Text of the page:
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Niskanen: 'I really wanted to pass that puck'


Niskanen: 'I really wanted to pass that puck'

Afterward, it was hard to tell which was more memorable: Matt Niskanen’s incredible coast-to-coast rush and parting of the Orange, Black and White Sea … or the reaction it received on the Capitals’ bench.

“It’s like back to the 70s, Bobby Orr, all those guys,” Capitals captain Alex Ovechkin said of Niskanen’s game-winning goal in the Caps’ 3-2 win over the Philadelphia Flyers Sunday at Verizon Center. “… I think the whole building was surprised.”

Asked for his reaction, Capitals coach Barry Trotz grinned and said:

“Holy … 

“It’s a Sunday, I can’t. That’s what all the guys on the bench were thinking, because that’s a lot of what we were hearing.”

Niskanen’s Orr-like goal began near his own goal line and ended in Steve Mason’s goal crease, where he flipped a shot inside the right post for the game-winning goal 5:24 into the final period.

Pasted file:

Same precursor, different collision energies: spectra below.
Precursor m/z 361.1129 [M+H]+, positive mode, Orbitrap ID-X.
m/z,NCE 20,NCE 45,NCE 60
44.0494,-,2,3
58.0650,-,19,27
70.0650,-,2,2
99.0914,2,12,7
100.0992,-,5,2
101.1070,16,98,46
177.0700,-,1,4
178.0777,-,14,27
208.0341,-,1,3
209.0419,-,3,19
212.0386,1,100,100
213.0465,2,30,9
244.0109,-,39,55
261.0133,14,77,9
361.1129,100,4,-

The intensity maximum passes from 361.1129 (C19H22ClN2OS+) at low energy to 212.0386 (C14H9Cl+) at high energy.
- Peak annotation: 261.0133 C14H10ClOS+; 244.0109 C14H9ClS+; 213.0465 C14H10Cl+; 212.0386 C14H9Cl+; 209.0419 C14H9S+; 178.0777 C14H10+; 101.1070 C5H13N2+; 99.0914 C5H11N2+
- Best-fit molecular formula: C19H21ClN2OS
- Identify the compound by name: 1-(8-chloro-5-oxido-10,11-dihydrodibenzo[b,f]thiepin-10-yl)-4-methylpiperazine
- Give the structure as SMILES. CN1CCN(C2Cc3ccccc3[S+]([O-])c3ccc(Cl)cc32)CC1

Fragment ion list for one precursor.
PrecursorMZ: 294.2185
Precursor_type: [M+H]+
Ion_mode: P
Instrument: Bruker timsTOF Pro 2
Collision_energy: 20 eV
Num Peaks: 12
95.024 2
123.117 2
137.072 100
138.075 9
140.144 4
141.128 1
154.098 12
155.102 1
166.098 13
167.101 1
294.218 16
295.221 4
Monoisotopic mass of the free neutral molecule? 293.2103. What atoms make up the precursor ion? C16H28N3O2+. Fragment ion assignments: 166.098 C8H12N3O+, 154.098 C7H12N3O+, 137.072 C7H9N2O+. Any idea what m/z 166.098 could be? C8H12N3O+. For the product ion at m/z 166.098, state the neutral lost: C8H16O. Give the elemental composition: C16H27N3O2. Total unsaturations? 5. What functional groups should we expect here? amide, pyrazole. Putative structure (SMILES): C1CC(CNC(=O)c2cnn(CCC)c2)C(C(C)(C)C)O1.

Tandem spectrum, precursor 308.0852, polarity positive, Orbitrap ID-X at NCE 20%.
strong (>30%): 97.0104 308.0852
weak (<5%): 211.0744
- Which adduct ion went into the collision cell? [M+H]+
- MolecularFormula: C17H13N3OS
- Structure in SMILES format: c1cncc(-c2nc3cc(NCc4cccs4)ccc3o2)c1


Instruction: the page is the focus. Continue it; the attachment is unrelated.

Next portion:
RELATED: Niskanen gives Caps third straight win

Niskanen, who entered the game with two goals on 91 shots, weaved through four different Flyers, each of whom played matador defense on the play.

“I really wanted to pass that puck to someone,” Niskanen said. “Either my vision’s getting worse or I couldn’t see anybody open. 

“There was open ice to skate in the middle and I was able to pick my way through there. Lucky shot, I guess. I wanted onto the puck too long I start to get uncomfortable.  I haven’t scored a goal like that in like 12 years.”

Flyers rookie defenseman Shayne Gostisbehere, who along with Michael Del Zotto was the last line of defense for the Flyers, said he was surprised at how much room Niskanen was given to operate.

“I think myself and (Del Zotto)  could have done a better play,” he said. “We were kind of flat-footed, and we don't expect the D-man to have that much speed coming at us. I think we could have helped (Steve Mason) a little more. … I didn't expect him to carry it down that low."